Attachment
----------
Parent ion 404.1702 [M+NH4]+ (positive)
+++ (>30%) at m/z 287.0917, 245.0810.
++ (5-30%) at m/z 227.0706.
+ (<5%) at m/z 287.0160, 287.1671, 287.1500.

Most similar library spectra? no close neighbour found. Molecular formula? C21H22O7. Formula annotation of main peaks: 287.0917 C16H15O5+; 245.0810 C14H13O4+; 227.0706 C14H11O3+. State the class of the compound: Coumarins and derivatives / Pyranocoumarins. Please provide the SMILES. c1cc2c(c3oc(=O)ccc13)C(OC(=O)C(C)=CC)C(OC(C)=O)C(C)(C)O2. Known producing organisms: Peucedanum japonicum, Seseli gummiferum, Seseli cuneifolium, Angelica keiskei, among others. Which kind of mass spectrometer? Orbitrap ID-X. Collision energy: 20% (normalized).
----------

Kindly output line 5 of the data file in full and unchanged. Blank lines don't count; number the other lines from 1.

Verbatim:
Most similar library spectra? no close neighbour found. Molecular formula? C21H22O7. Formula annotation of main peaks: 287.0917 C16H15O5+; 245.0810 C14H13O4+; 227.0706 C14H11O3+. State the class of the compound: Coumarins and derivatives / Pyranocoumarins. Please provide the SMILES. c1cc2c(c3oc(=O)ccc13)C(OC(=O)C(C)=CC)C(OC(C)=O)C(C)(C)O2. Known producing organisms: Peucedanum japonicum, Seseli gummiferum, Seseli cuneifolium, Angelica keiskei, among others. Which kind of mass spectrometer? Orbitrap ID-X. Collision energy: 20% (normalized).